A total of $4,250 was raised to help with restoration efforts at the Jamesport Meeting House Friday night through, of all things, a spelling bee.
The event packed more than 140 people into the 243-year-old Meeting House to watch 24 local residents try to spell words like pourboire (“He left a pourboire for the chambermaid”), kinkajou (it’s some kind of animal) and proselyte (a person converted from one faith to another).
The $4,250 was raised through sponsorships gathered by the participants, who were required to have raised at least $50 to compete. The amount raised by the event could have been even higher had there been an admission charge for spectators, but the Meeting House board members decided to make it free, according to board member Richard Wines.
Among the competitors were former Riverhead Supervisor Phil Cardinale, veterinarian Charles Timpone, Roanoke Avenue school teacher and civic leader Georgette Keller, attorney Harvey Arnoff and a few competitors who are still in school.
In the end, it was Sarah Bowe of Riverhead who won, clinching victory by spelling “bibelot” correctly. That’s another word for trinket.
“I had no intention of winning,” she said afterward.
Ms. Bowe, who was a French major in college and likes crossword puzzles, said she’s not sure how she won.
“I’m a tax preparer now and a mother. I do nothing with words,” she said, adding that she used to be a horticulturist, too.
“I really just entered on a lark. I wanted to show my kids that you can do something that scares the heck out of you once in a while.”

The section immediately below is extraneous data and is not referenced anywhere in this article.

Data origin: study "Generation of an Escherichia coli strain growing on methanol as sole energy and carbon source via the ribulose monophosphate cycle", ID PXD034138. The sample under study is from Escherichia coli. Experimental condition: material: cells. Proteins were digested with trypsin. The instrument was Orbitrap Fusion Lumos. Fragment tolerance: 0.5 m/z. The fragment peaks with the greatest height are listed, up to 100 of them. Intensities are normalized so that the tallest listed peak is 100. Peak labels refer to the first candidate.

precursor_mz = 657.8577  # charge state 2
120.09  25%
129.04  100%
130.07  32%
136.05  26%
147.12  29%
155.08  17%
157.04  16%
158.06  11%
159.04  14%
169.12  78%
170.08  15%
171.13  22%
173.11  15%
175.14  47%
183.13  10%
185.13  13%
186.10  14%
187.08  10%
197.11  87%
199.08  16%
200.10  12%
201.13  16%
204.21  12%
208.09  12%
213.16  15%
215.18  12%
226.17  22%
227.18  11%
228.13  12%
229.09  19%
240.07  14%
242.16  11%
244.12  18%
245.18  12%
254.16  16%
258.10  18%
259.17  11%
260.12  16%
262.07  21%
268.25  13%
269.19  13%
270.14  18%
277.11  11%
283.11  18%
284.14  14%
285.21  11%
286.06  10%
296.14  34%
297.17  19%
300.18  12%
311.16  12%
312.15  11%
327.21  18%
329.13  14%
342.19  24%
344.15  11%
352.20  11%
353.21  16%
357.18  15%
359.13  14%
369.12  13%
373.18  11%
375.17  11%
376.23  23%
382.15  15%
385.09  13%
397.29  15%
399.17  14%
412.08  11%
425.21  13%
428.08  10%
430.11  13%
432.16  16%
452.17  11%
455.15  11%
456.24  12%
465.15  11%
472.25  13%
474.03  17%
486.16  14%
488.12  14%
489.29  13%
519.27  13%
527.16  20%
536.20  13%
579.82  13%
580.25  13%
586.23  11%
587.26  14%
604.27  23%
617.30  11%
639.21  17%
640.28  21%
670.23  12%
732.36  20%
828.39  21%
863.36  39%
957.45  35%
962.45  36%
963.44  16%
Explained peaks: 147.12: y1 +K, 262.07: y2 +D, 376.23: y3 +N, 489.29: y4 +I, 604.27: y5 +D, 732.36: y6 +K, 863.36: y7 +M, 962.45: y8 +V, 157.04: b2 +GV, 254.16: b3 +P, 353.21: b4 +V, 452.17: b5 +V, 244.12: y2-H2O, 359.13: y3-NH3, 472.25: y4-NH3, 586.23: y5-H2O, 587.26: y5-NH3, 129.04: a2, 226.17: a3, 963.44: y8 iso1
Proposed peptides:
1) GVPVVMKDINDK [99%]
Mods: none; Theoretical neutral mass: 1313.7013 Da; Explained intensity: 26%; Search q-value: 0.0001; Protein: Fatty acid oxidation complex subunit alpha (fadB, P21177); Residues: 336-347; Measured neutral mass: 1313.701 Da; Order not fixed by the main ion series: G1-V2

Beth Motschenbacher of Southold and Carol Cryzwinski of Jamesport, who joked that their last names could have been spelling bee words, finished second and third, respectively.
And Joe McKay of Peconic Landing in Greenport got an award for raising the most money through sponsorships. He raised $890.
Jeff Greenberger, the longtime Riverhead High School Latin teacher, was the moderator and picked the words from a list of words used by the Scripps National Spelling Bee.
The first round, however, was done in what he called “innings” style. That allowed all the contestants to spell a few words and then those with the most points advanced to the second round. The contestants also had one pass each, which could only be used in the first round.
In the second round and beyond, one misspelled word equaled elimination.
“It was quite a success and if was a lot of fun,” said Meeting House board member John Stefans. “The amount raised and the number of people there was far more than anticipated.”
Mr. Wines said he hopes the spelling bee, which was organized by Mattituck-Laurel Library director Kay Zegel, will become an annual event at the Meeting House.
He noted the irony of having a spelling bee at the Meeting House.
“Our Puritan forefathers who built this place were terrible spellers,” he said, noting that on the deed for the cemetery next door, they even spelled “the” wrong.